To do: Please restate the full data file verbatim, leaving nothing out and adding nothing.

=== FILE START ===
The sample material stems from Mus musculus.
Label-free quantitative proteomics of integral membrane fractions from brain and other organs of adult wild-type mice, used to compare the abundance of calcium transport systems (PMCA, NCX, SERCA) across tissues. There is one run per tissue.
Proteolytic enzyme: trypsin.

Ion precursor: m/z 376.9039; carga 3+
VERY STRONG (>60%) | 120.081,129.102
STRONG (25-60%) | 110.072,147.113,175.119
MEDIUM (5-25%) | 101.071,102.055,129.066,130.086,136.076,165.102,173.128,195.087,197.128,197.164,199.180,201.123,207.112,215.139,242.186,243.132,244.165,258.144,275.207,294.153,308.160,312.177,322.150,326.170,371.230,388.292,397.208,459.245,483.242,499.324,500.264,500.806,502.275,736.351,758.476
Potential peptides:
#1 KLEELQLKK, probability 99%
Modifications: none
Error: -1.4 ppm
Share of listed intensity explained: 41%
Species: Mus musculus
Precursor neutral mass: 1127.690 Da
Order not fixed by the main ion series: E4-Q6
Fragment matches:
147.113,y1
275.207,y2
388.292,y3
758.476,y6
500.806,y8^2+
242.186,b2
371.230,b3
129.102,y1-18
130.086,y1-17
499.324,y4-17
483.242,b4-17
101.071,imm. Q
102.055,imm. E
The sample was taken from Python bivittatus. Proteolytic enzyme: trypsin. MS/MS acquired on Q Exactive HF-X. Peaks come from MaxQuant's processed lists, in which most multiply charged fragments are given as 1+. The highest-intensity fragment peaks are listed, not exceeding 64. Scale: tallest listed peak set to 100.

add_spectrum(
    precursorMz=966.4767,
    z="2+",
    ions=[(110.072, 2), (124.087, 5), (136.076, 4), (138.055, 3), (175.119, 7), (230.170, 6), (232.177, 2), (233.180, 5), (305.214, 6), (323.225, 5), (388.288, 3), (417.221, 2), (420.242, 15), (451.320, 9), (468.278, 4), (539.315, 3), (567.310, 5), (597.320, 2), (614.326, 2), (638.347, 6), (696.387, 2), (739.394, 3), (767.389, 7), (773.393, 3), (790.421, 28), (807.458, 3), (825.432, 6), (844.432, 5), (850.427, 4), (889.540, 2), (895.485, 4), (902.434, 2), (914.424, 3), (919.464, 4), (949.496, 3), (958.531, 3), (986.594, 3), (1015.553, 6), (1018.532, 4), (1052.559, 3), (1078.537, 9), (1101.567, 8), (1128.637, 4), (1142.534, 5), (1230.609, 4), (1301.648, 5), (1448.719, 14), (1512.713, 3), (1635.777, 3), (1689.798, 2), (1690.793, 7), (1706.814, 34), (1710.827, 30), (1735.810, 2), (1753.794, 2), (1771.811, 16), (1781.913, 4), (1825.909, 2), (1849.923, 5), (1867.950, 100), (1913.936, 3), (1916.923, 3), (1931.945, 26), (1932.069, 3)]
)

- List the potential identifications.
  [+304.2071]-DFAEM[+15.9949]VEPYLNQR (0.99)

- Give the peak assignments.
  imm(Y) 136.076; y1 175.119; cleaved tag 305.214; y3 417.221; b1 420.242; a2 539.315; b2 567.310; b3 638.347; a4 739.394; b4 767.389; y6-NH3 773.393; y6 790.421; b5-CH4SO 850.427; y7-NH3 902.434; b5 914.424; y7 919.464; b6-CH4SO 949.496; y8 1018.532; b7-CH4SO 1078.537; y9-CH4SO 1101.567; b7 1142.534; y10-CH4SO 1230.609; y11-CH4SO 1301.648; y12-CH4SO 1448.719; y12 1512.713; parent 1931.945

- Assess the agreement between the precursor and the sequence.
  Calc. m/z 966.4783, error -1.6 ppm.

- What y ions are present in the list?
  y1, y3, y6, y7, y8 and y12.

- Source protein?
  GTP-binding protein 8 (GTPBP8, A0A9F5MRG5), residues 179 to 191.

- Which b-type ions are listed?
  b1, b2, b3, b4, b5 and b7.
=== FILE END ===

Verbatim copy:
The sample material stems from Mus musculus.
Label-free quantitative proteomics of integral membrane fractions from brain and other organs of adult wild-type mice, used to compare the abundance of calcium transport systems (PMCA, NCX, SERCA) across tissues. There is one run per tissue.
Proteolytic enzyme: trypsin.

Ion precursor: m/z 376.9039; carga 3+
VERY STRONG (>60%) | 120.081,129.102
STRONG (25-60%) | 110.072,147.113,175.119
MEDIUM (5-25%) | 101.071,102.055,129.066,130.086,136.076,165.102,173.128,195.087,197.128,197.164,199.180,201.123,207.112,215.139,242.186,243.132,244.165,258.144,275.207,294.153,308.160,312.177,322.150,326.170,371.230,388.292,397.208,459.245,483.242,499.324,500.264,500.806,502.275,736.351,758.476
Potential peptides:
#1 KLEELQLKK, probability 99%
Modifications: none
Error: -1.4 ppm
Share of listed intensity explained: 41%
Species: Mus musculus
Precursor neutral mass: 1127.690 Da
Order not fixed by the main ion series: E4-Q6
Fragment matches:
147.113,y1
275.207,y2
388.292,y3
758.476,y6
500.806,y8^2+
242.186,b2
371.230,b3
129.102,y1-18
130.086,y1-17
499.324,y4-17
483.242,b4-17
101.071,imm. Q
102.055,imm. E
The sample was taken from Python bivittatus. Proteolytic enzyme: trypsin. MS/MS acquired on Q Exactive HF-X. Peaks come from MaxQuant's processed lists, in which most multiply charged fragments are given as 1+. The highest-intensity fragment peaks are listed, not exceeding 64. Scale: tallest listed peak set to 100.

add_spectrum(
    precursorMz=966.4767,
    z="2+",
    ions=[(110.072, 2), (124.087, 5), (136.076, 4), (138.055, 3), (175.119, 7), (230.170, 6), (232.177, 2), (233.180, 5), (305.214, 6), (323.225, 5), (388.288, 3), (417.221, 2), (420.242, 15), (451.320, 9), (468.278, 4), (539.315, 3), (567.310, 5), (597.320, 2), (614.326, 2), (638.347, 6), (696.387, 2), (739.394, 3), (767.389, 7), (773.393, 3), (790.421, 28), (807.458, 3), (825.432, 6), (844.432, 5), (850.427, 4), (889.540, 2), (895.485, 4), (902.434, 2), (914.424, 3), (919.464, 4), (949.496, 3), (958.531, 3), (986.594, 3), (1015.553, 6), (1018.532, 4), (1052.559, 3), (1078.537, 9), (1101.567, 8), (1128.637, 4), (1142.534, 5), (1230.609, 4), (1301.648, 5), (1448.719, 14), (1512.713, 3), (1635.777, 3), (1689.798, 2), (1690.793, 7), (1706.814, 34), (1710.827, 30), (1735.810, 2), (1753.794, 2), (1771.811, 16), (1781.913, 4), (1825.909, 2), (1849.923, 5), (1867.950, 100), (1913.936, 3), (1916.923, 3), (1931.945, 26), (1932.069, 3)]
)

- List the potential identifications.
  [+304.2071]-DFAEM[+15.9949]VEPYLNQR (0.99)

- Give the peak assignments.
  imm(Y) 136.076; y1 175.119; cleaved tag 305.214; y3 417.221; b1 420.242; a2 539.315; b2 567.310; b3 638.347; a4 739.394; b4 767.389; y6-NH3 773.393; y6 790.421; b5-CH4SO 850.427; y7-NH3 902.434; b5 914.424; y7 919.464; b6-CH4SO 949.496; y8 1018.532; b7-CH4SO 1078.537; y9-CH4SO 1101.567; b7 1142.534; y10-CH4SO 1230.609; y11-CH4SO 1301.648; y12-CH4SO 1448.719; y12 1512.713; parent 1931.945

- Assess the agreement between the precursor and the sequence.
  Calc. m/z 966.4783, error -1.6 ppm.

- What y ions are present in the list?
  y1, y3, y6, y7, y8 and y12.

- Source protein?
  GTP-binding protein 8 (GTPBP8, A0A9F5MRG5), residues 179 to 191.

- Which b-type ions are listed?
  b1, b2, b3, b4, b5 and b7.